This year I learned about one of the most fantastic technology resources I have used in ages – Kidblog! Kidblog.org is a secure blogging service designed specifically for teachers and students. It allows teachers to create a classroom network of student blogs. Students can write their own blogs, read their classmates’ blogs, and write and respond to comments. Kidblog is free, and I feel totally comfortable with its security. Each class, and every student, has a private login. The blog is not published publicly to the web, so only those with the class web address and login information can access it. Also, every post and every comment must come to me for approval before it goes up, so I can monitor to be sure everything is positive and appropriate.
I set up Kidblog for my students and began using it just before our spring break, and it is AMAZING! My students are incredibly motivated and engaged, and I am finding more and more ways to use Kidblog to enhance our learning.
First, I love that Kidblog is a very real world use of technology. Social media has become an enormous part of our daily lives, and building the children’s fluency with this type of communication will be important for them as they learn to interact in this way. By using Kidblog, my students are learning to type, upload and manage photos and videos, navigate various types of keyboards, and utilize our ipad, SMARboard, and their home computers. In just a few short weeks I have seen my students’ comfort with using technology grow tenfold.
Second, I think it is so powerful that Kidblog offers my students an authentic audience for their writing. So often they are writing just to put a piece away in a folder, never to be read or looked at. And they know that. By giving them an audience, the kids have begun to elevate their writing. They know that I will be reading what they write, but it is also shared with all of the other students in the class, as well as their parents, and our principal! This audience is a huge motivator.
Over spring break, I asked my students to write a small moment about one of their experiences, and then post a photo. They could also make comments. I also posted. Just look at the number of comments that we exchanged! We had a great discussion, and the kids were doing powerful writing, all while on break!
Third, I love the way Kidblog builds communication. By reading each other’s blogs, my kids are learning more about each other. Even though we have been together in class since September, I am finding new connections forged through the comments. One of my little girls wrote a post about getting a new Angry Birds 3D game for Easter. All of a sudden I had several boys comment on how cool that was, and now those kids are talking more in class as well!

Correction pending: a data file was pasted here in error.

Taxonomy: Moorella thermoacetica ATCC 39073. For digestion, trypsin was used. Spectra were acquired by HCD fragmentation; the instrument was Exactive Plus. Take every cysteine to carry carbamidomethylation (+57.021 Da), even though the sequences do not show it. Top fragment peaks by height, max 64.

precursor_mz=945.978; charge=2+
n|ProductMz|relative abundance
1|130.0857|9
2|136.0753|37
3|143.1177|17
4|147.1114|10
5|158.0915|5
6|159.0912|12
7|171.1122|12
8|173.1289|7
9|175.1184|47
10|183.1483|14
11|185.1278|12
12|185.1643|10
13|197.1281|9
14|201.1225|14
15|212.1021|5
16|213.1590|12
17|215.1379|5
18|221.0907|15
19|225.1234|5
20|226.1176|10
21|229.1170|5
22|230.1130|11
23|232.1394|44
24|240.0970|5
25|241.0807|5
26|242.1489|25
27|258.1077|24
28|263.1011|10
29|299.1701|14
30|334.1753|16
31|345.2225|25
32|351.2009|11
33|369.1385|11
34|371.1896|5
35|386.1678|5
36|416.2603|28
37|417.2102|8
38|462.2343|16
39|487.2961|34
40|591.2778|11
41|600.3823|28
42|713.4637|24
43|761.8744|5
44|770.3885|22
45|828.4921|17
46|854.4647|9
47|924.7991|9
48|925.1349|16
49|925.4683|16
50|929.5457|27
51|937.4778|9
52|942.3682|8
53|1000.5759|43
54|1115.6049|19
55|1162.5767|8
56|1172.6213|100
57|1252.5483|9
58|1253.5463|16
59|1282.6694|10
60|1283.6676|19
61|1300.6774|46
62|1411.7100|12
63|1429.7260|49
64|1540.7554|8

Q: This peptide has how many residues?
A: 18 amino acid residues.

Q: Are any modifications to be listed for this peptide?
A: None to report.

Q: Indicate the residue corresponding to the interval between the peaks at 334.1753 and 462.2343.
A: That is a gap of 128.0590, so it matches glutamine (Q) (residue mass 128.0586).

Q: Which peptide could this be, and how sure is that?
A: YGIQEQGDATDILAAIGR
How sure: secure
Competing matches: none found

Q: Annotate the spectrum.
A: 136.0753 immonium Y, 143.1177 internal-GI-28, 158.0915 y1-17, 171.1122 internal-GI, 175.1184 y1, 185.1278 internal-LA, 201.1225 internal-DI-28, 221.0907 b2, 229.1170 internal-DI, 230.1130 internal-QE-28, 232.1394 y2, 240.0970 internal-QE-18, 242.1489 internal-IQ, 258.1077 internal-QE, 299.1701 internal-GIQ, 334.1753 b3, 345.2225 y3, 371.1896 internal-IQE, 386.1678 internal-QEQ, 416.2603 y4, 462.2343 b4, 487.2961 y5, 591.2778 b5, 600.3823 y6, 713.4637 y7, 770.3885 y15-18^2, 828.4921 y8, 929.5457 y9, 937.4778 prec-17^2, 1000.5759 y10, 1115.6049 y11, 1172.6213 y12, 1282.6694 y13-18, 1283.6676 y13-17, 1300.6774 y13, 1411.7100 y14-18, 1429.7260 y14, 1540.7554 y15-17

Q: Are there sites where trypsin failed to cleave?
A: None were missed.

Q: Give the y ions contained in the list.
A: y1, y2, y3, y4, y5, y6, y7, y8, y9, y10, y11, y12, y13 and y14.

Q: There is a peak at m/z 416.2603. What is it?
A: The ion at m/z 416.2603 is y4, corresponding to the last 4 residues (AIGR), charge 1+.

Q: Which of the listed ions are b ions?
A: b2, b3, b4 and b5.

Fourth, this type of work is increasing motivation for some of my hesitant or lackluster writers. The new format is engaging, and I am seeing kids that previously refused to write, or lacked interest in writing, showing real motivation! Even just taking the fine motor piece out of the picture has leveled the playing field for some of my kids.
Finally, I love how Kidblog has provided me with ways of making new learning experiences so interesting. Each year I do a series of four science experiments with my kids. The kids work in teams, and only do one of the four experiments. They make observations and keep a science journal for eight days, and at the end of the eight days, they share the process and results of their experiment with the class. This year, instead of keeping separate, handwritten journals, I have created four science blogs. These additional blogs are collaborative, and each team sits down together once a day. They take photos, upload photos, and type their observations. The kids are thrilled to share their blog posts with the rest of the class at the end of each day. I find that all my students are learning more about all of the experiments through the blogs!
I am in no way affiliated with Kidblog.org, and I get no kickbacks from them. I just love what Kidblog has given to me and my students this year. It is free, simple to set up, and so fun! The main site is at Kidblog.org. This is where the teacher sets up the class network. I also created a very explicit guide for parents, complete with instructions and lots of photos, to help them work with their children on the things I ask them to do at home. You can get that guide for free by clicking here: Kidblog Parent Guide.
I know I am only just touching on the surface of what Kidblog has to offer, and I am so excited to keep exploring its potential! I know that there are networks of classes joining together to read and comment on each other’s blogs, and I think that is what we will look into next!
Do you blog with your class? How do you use technology to enhance their learning?